Could the sweetened drinks we're consuming be making us feel a little more anxious? A new study looking at the effects of the artificial sweetener aspartame on mice suggests that it's a possibility that's worth investigating further.
Approved by the US Food and Drug Administration (FDA) in 1981, aspartame is widely used in low-calorie foods and drinks. Today, it's found in nearly 5,000 different products, consumed by adults and children.
When a sample of mice were given free access to water dosed with aspartame equivalent to 15 percent of the FDA's recommended maximum daily amount for humans, they generally displayed more anxious behavior in specially designed mood tests.
What's truly surprising is the effects could be seen in the animals' offspring, for up to two generations.
"What this study is showing is we need to look back at the environmental factors, because what we see today is not only what's happening today, but what happened two generations ago and maybe even longer," says neuroscientist Pradeep Bhide, from Florida State University in the US.
Anxiety was measured through a variety of maze tests on several generations of mice. The researchers also carried out RNA sequencing on key parts of their nervous systems to how the tissue's genes were being expressed. The researchers found significant changes in the amygdala, a part of the brain associated with the regulation of anxiety.
We know that when it's consumed, aspartame splits into aspartic acid, phenylalanine, and methanol, which can all affect the central nervous system. There have already been question marks over potentially adverse reactions to the sweetener in some people.
When the mice were given doses of diazepam – a drug once marketed as Valium, which is commonly used to treat anxiety in humans – anxiety-like behaviors stopped across all generations. The medication helps to regulate the same pathways in the brain that are altered by the effects of the aspartame.
Although monitoring for anxiety-like behaviors in mice is merely an approximation of similar moods in humans, the researchers observed clear changes in animal behavior, which they linked to changes in gene activity.
"It was such a robust anxiety-like trait that I don't think any of us were anticipating we would see," says Sara Jones, a graduate research assistant at Florida State University. "It was completely unexpected. Usually you see subtle changes."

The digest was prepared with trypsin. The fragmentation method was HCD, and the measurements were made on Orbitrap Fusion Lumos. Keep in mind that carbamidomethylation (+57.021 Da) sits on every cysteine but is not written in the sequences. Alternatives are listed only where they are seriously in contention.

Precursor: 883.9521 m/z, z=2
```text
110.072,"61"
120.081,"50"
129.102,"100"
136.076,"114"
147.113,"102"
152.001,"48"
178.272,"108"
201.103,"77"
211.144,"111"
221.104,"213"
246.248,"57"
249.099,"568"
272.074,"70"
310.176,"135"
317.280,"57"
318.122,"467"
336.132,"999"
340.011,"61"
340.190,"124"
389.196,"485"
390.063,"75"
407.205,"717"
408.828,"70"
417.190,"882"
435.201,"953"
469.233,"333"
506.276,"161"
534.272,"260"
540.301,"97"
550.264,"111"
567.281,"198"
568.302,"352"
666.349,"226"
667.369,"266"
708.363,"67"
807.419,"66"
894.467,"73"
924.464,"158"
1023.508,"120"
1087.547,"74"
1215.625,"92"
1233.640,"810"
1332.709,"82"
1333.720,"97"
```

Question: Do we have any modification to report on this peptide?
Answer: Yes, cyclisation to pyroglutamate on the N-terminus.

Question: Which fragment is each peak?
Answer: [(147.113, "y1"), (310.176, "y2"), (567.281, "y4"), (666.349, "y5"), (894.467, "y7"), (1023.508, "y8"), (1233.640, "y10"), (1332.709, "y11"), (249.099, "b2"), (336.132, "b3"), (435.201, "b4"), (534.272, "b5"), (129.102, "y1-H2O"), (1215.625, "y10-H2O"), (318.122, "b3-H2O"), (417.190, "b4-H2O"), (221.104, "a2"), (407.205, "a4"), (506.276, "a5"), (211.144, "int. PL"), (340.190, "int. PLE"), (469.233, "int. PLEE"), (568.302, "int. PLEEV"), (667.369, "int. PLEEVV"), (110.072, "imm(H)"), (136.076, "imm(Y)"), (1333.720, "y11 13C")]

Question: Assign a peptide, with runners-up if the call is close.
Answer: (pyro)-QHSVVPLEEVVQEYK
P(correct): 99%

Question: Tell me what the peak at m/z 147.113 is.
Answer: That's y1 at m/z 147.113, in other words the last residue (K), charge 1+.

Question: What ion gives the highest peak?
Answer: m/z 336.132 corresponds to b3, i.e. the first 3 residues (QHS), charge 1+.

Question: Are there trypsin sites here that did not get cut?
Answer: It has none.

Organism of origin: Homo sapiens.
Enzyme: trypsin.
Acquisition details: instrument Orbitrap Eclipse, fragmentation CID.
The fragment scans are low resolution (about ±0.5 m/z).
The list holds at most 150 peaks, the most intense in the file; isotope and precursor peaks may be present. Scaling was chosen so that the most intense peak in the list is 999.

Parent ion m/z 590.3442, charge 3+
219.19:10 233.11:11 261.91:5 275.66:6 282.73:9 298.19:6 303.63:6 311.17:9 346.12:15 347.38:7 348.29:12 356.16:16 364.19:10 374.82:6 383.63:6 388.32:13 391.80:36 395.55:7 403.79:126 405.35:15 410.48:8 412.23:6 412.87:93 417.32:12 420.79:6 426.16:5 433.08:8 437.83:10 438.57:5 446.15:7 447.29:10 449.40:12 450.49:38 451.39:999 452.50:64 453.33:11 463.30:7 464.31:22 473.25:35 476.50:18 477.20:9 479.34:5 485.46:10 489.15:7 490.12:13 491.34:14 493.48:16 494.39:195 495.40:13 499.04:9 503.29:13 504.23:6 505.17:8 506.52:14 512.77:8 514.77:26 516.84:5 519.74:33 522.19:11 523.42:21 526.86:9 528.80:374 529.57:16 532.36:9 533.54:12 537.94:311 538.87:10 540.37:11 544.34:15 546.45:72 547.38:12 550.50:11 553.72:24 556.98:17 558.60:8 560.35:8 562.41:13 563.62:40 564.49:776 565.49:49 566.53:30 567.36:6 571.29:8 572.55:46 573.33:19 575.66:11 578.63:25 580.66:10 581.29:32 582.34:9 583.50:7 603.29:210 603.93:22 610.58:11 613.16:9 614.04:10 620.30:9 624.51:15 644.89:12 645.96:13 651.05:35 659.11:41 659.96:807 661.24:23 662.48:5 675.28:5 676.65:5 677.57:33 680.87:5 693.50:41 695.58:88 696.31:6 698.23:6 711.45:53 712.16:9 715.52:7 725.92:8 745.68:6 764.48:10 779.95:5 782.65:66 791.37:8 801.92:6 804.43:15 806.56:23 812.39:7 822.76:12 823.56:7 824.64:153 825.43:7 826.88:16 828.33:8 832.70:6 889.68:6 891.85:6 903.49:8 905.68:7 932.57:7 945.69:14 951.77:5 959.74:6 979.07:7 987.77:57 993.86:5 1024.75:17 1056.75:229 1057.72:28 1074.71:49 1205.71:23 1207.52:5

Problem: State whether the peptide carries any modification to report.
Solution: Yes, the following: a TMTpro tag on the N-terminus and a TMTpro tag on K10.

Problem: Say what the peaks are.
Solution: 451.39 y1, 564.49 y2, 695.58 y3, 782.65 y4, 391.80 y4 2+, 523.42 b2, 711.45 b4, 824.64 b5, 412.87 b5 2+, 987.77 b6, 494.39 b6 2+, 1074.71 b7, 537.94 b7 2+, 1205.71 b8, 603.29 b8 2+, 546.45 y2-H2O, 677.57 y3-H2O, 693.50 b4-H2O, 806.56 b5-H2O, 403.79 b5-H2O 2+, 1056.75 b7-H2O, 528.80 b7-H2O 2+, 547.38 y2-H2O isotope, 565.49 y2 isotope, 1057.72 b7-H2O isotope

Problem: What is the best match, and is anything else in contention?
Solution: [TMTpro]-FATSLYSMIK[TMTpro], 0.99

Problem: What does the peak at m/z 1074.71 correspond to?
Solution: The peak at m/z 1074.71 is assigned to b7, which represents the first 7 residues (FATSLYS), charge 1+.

The research follows on from earlier work by the same team on the generational effects of nicotine consumption on mouse behavior: again, those effects can apparently be passed down the generations due to non-coding epigenetic changes in the genes of mouse sperm cells.
Something similar could be happening here, the team suggests. In other words, it's not just those who consume the artificial sweetener who might be at risk, but also their children and their children's children. How that might happen is not yet fully understood, but fits with emerging evidence that suggests epigenetic markings can indeed remain intact across numerous generations.
Researchers have considered the links between aspartame and anxiety before, and though plausible, other animal studies have found no change in anxiety-like behavior in rats given artificial sweeteners, suggesting much more work needs to be done to understand what's happening.
Even so, based on these results, Jones, Bhide and colleagues are urging caution. Past research has linked artificial sweeteners to cancer, and changes in the gut bacteria leading to glucose intolerance; anxiety is now perhaps another thing to consider.
While these same results still need to be replicated in human beings, having signs of anxiety in mice is a sound reason to investigate further.
"Extrapolation of the findings to humans suggests that aspartame consumption at doses below the FDA recommended maximum daily intake may produce neurobehavioral changes in aspartame-consuming individuals and their descendants," write the researchers in their published paper.
"Thus, human population at risk of aspartame's potential mental health effects may be larger than current expectations, which only include aspartame-consuming individuals."
The research has been published in PNAS.